Featured Research

from universities, journals, and other organizations

Dermatitis Is More Prevalent In Humid Cities Where There Is A High Level Of Rainfall

Date:
January 29, 2009
Source:
Plataforma SINC
Summary:
Climate affects children who have atopic dermatitis, a recurrent disease of the skin. This is suggested in a study that links this disease with rainy and humid areas. However, the experts point out that both temperature and the number of hours of sunshine combine together in the treatment of this condition.

Climate affects children who have atopic dermatitis, a recurrent disease of the skin. This is suggested in a study headed by Spanish researchers that links this disease with rainy and humid areas. However, the experts point out that both temperature and the number of hours of sunshine combine together in the treatment of this condition.

Related Articles


María Morales Suárez-Varela, who is the principal author of the study and a researcher at the University of Valencia, explains this to SINC, “the study documents the possible influence of climate on the prevalence of atopic dermatitis in girls and boys aged 6 and 7, in the three climatic regions of Spain (the Atlantic, Mediterranean and Continental regions)”.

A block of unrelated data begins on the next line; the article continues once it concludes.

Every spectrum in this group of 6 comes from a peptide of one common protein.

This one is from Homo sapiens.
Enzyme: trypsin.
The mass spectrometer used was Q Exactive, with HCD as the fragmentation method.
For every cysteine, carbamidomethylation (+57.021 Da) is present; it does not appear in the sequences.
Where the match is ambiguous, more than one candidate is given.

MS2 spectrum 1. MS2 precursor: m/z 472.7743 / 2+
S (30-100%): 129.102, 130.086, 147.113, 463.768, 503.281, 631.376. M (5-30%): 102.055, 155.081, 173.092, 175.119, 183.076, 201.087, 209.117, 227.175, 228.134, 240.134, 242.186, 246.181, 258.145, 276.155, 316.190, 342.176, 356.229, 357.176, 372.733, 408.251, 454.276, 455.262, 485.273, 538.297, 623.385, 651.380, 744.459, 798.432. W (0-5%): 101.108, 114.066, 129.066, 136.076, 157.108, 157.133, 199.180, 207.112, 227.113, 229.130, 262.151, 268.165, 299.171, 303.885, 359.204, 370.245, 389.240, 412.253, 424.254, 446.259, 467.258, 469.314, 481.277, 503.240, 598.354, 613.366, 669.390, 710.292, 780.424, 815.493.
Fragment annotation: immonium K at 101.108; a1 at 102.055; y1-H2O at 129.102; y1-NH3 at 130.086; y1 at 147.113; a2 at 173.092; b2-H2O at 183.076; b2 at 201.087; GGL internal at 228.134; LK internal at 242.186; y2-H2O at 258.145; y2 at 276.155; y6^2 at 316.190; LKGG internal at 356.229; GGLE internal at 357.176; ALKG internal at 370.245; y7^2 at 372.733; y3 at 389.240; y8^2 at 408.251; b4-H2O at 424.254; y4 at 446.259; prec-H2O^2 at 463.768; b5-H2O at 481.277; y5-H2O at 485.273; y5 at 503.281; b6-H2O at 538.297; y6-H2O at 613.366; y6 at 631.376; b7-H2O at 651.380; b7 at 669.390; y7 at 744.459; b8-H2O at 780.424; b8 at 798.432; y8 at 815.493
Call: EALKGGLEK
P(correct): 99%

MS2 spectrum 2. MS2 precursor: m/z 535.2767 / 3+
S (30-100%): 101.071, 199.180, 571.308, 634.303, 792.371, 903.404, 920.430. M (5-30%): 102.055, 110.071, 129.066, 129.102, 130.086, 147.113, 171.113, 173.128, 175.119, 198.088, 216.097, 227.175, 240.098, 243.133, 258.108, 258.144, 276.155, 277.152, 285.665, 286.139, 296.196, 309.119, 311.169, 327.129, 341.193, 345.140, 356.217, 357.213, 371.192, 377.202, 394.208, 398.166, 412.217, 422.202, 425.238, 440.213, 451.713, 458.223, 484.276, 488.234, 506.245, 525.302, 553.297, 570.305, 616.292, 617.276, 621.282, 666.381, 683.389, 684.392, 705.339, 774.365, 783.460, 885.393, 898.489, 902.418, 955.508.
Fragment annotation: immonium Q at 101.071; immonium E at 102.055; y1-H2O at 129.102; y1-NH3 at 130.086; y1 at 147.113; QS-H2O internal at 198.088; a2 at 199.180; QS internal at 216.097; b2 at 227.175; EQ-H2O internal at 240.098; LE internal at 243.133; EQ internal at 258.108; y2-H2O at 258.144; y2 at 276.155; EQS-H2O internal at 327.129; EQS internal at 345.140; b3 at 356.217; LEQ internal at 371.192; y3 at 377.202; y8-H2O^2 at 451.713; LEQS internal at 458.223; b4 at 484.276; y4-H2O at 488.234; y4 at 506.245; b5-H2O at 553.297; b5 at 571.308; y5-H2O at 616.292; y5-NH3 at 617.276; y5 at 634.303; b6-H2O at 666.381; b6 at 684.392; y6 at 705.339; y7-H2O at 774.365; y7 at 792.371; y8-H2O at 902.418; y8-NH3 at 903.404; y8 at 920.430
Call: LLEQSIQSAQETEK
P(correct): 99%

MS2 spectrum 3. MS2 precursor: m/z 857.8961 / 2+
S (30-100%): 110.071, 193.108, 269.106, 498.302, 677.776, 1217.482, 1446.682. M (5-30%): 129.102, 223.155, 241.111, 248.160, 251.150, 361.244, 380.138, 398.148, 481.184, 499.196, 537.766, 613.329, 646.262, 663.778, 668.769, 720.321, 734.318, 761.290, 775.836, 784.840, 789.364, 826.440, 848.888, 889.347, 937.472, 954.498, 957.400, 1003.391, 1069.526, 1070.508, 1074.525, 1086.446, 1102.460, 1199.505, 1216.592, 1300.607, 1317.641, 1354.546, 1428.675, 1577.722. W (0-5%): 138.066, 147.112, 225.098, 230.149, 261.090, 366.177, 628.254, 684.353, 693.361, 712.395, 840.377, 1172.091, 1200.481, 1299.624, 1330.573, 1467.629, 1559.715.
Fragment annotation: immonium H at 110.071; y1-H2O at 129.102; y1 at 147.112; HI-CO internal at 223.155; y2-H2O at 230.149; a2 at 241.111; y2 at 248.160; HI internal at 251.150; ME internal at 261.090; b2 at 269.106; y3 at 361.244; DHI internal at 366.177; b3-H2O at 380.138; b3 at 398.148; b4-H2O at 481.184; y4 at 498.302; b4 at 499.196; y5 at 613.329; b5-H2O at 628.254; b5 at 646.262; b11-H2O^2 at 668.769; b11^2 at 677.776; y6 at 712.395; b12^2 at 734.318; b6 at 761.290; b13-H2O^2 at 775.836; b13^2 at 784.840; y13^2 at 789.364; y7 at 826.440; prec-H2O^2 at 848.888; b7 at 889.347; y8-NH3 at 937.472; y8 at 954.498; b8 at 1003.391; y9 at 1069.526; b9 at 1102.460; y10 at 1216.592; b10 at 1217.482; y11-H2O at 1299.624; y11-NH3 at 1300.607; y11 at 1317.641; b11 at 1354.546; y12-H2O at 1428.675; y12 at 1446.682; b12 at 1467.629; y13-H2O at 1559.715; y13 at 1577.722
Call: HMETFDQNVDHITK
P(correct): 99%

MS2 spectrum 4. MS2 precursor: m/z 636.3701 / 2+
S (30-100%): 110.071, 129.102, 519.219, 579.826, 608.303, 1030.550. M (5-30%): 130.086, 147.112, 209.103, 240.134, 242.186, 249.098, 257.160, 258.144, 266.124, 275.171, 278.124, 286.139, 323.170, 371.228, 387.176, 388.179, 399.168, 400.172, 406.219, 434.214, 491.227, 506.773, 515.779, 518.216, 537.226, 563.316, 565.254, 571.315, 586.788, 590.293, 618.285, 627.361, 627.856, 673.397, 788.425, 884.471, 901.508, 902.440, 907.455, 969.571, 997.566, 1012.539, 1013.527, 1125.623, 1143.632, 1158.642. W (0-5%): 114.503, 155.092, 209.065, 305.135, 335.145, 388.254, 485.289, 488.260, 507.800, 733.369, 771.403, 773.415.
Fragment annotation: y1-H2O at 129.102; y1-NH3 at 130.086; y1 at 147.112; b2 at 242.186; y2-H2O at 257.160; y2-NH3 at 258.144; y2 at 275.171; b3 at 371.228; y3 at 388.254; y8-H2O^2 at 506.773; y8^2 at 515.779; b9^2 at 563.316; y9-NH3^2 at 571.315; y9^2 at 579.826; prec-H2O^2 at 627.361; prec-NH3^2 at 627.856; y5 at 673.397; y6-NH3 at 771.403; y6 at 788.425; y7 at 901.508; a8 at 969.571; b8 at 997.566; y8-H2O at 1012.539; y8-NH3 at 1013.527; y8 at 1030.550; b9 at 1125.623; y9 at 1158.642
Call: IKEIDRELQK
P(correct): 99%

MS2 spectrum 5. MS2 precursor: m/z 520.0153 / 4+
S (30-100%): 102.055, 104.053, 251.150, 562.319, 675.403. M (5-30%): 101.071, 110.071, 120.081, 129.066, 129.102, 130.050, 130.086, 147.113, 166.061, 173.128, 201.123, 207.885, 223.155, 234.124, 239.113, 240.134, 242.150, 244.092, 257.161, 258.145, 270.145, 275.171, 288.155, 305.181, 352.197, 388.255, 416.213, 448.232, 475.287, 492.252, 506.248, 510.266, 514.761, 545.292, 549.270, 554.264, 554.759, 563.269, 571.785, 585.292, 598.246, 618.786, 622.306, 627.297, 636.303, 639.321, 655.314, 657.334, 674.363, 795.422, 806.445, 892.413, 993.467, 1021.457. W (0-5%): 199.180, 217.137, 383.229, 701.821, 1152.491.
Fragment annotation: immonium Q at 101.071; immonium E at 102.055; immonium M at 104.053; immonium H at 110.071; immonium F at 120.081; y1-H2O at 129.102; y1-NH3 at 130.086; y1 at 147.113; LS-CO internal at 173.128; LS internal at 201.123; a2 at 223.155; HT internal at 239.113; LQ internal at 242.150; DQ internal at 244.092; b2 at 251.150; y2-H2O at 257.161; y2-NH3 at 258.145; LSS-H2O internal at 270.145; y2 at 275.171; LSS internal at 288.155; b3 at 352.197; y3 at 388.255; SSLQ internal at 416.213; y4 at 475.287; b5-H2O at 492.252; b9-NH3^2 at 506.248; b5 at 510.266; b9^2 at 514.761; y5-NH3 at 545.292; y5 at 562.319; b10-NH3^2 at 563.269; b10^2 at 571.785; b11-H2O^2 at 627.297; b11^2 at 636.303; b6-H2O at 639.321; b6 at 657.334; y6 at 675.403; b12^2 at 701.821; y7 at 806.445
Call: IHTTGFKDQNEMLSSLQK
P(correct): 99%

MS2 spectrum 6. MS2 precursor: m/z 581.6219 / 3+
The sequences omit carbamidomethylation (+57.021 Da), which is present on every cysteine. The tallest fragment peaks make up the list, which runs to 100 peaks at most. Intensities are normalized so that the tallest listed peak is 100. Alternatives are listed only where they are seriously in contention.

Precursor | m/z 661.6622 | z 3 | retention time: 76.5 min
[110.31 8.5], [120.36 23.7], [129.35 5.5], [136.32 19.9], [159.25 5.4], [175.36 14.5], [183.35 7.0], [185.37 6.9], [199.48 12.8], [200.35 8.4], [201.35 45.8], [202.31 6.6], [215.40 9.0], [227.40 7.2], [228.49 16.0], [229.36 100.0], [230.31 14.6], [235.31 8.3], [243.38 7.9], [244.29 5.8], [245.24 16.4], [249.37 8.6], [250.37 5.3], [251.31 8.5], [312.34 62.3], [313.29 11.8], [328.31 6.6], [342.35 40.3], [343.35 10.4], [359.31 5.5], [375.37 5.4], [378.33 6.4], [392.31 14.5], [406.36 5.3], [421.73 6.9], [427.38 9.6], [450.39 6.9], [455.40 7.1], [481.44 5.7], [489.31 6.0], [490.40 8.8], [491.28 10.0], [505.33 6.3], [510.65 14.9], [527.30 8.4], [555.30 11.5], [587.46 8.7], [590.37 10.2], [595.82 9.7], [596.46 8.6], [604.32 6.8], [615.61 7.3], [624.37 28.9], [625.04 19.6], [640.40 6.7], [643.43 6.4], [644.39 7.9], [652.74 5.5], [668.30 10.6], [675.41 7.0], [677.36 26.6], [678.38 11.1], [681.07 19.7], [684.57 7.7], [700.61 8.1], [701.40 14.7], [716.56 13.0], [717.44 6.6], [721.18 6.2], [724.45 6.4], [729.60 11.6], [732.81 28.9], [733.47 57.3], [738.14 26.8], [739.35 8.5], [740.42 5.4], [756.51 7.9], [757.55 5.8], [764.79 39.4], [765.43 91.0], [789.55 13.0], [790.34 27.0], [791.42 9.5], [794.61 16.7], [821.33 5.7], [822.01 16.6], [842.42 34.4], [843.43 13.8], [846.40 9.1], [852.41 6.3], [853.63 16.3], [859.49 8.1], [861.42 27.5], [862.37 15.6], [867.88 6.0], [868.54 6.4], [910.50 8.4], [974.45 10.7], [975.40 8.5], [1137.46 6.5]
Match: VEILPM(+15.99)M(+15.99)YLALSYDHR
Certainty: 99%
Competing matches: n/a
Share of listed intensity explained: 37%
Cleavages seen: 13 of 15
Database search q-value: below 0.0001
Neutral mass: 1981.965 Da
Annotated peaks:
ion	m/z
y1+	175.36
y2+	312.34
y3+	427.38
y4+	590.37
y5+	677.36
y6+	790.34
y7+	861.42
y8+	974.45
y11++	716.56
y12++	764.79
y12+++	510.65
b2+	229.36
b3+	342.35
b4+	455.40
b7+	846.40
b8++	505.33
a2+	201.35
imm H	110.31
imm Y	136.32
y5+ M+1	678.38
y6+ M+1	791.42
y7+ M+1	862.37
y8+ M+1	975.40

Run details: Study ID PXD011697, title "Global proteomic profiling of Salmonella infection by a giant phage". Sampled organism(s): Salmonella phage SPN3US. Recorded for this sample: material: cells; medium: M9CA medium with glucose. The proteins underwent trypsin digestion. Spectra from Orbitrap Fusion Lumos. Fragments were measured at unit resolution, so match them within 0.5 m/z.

To show this, the study, which is published in the International Journal of Biometeorology, analyses 28,394 cases of children from 10 Spanish cities (Asturias, Bilbao, La Coruna, Pamplona, San Sebastián, Barcelona, Cartagena, Castellón, Valencia and Madrid); all these places are situated in the three climatic regions of Spain.

The study uses the questionnaire from the “International Study of Asthma and Allergies in Childhood (ISAAC) in order to determine the prevalence of atopic dermatitis in the population, using criteria from the Spanish Academy of Dermatology and Venereology (Academia Espanola de Dermatología y Venereología). Moreover, the researchers have analysed data provided by the Spanish Meteorological Agency (Agencia Estatal de Metereología) concerning annual temperature, rainfall, relative humidity and the number of hours of sunshine for each of the regions.

“Significant differences in the prevalence of the disease were detected in the three regions studied (32.9% in the Atlantic area, 28.3% in the Mediterranean area and 31.2% in the Continental area)”, outlines the researcher from Valencia. The results showed that atopic dermatitis depends on meteorological conditions.